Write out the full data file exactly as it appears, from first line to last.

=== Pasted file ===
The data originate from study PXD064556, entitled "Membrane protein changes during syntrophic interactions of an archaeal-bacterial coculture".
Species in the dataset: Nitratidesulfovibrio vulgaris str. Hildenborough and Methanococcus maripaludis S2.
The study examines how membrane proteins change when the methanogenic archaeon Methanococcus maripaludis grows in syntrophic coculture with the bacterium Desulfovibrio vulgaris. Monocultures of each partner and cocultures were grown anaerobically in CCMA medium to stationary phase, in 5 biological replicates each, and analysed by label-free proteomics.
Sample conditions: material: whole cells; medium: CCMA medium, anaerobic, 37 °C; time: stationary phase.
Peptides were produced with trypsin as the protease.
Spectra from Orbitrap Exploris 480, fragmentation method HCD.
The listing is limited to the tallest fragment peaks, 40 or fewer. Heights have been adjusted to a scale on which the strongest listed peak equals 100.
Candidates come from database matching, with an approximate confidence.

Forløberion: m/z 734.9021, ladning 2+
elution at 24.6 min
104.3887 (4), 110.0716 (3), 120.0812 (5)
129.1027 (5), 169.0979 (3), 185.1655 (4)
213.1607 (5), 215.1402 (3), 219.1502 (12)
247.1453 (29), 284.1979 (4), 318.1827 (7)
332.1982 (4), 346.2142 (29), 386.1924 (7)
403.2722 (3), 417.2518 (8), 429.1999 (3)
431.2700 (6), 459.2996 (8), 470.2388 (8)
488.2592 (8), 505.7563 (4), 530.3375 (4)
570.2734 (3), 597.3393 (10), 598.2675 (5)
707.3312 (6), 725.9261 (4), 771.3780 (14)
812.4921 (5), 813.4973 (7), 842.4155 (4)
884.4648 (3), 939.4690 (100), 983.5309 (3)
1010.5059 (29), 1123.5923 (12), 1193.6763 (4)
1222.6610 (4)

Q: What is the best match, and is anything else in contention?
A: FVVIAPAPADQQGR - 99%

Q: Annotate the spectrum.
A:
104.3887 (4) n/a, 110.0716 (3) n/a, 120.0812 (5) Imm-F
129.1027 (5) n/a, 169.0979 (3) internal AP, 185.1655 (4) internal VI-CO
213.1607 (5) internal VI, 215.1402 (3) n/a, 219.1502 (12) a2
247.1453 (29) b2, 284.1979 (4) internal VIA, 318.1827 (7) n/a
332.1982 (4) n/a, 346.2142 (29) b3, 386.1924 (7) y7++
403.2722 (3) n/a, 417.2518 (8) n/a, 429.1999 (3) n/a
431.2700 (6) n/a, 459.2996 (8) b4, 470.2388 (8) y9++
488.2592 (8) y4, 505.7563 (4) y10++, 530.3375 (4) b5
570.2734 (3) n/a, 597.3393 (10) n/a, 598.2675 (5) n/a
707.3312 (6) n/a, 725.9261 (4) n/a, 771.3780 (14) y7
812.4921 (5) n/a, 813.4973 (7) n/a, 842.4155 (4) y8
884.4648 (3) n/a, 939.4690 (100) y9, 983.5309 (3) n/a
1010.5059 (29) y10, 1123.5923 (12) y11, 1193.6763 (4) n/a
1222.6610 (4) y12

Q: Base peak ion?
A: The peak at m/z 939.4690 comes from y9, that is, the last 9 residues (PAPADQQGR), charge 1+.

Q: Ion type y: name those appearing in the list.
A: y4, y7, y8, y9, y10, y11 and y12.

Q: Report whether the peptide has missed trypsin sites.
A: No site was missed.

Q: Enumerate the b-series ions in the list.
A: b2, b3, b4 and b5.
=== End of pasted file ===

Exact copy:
The data originate from study PXD064556, entitled "Membrane protein changes during syntrophic interactions of an archaeal-bacterial coculture".
Species in the dataset: Nitratidesulfovibrio vulgaris str. Hildenborough and Methanococcus maripaludis S2.
The study examines how membrane proteins change when the methanogenic archaeon Methanococcus maripaludis grows in syntrophic coculture with the bacterium Desulfovibrio vulgaris. Monocultures of each partner and cocultures were grown anaerobically in CCMA medium to stationary phase, in 5 biological replicates each, and analysed by label-free proteomics.
Sample conditions: material: whole cells; medium: CCMA medium, anaerobic, 37 °C; time: stationary phase.
Peptides were produced with trypsin as the protease.
Spectra from Orbitrap Exploris 480, fragmentation method HCD.
The listing is limited to the tallest fragment peaks, 40 or fewer. Heights have been adjusted to a scale on which the strongest listed peak equals 100.
Candidates come from database matching, with an approximate confidence.

Forløberion: m/z 734.9021, ladning 2+
elution at 24.6 min
104.3887 (4), 110.0716 (3), 120.0812 (5)
129.1027 (5), 169.0979 (3), 185.1655 (4)
213.1607 (5), 215.1402 (3), 219.1502 (12)
247.1453 (29), 284.1979 (4), 318.1827 (7)
332.1982 (4), 346.2142 (29), 386.1924 (7)
403.2722 (3), 417.2518 (8), 429.1999 (3)
431.2700 (6), 459.2996 (8), 470.2388 (8)
488.2592 (8), 505.7563 (4), 530.3375 (4)
570.2734 (3), 597.3393 (10), 598.2675 (5)
707.3312 (6), 725.9261 (4), 771.3780 (14)
812.4921 (5), 813.4973 (7), 842.4155 (4)
884.4648 (3), 939.4690 (100), 983.5309 (3)
1010.5059 (29), 1123.5923 (12), 1193.6763 (4)
1222.6610 (4)

Q: What is the best match, and is anything else in contention?
A: FVVIAPAPADQQGR - 99%

Q: Annotate the spectrum.
A:
104.3887 (4) n/a, 110.0716 (3) n/a, 120.0812 (5) Imm-F
129.1027 (5) n/a, 169.0979 (3) internal AP, 185.1655 (4) internal VI-CO
213.1607 (5) internal VI, 215.1402 (3) n/a, 219.1502 (12) a2
247.1453 (29) b2, 284.1979 (4) internal VIA, 318.1827 (7) n/a
332.1982 (4) n/a, 346.2142 (29) b3, 386.1924 (7) y7++
403.2722 (3) n/a, 417.2518 (8) n/a, 429.1999 (3) n/a
431.2700 (6) n/a, 459.2996 (8) b4, 470.2388 (8) y9++
488.2592 (8) y4, 505.7563 (4) y10++, 530.3375 (4) b5
570.2734 (3) n/a, 597.3393 (10) n/a, 598.2675 (5) n/a
707.3312 (6) n/a, 725.9261 (4) n/a, 771.3780 (14) y7
812.4921 (5) n/a, 813.4973 (7) n/a, 842.4155 (4) y8
884.4648 (3) n/a, 939.4690 (100) y9, 983.5309 (3) n/a
1010.5059 (29) y10, 1123.5923 (12) y11, 1193.6763 (4) n/a
1222.6610 (4) y12

Q: Base peak ion?
A: The peak at m/z 939.4690 comes from y9, that is, the last 9 residues (PAPADQQGR), charge 1+.

Q: Ion type y: name those appearing in the list.
A: y4, y7, y8, y9, y10, y11 and y12.

Q: Report whether the peptide has missed trypsin sites.
A: No site was missed.

Q: Enumerate the b-series ions in the list.
A: b2, b3, b4 and b5.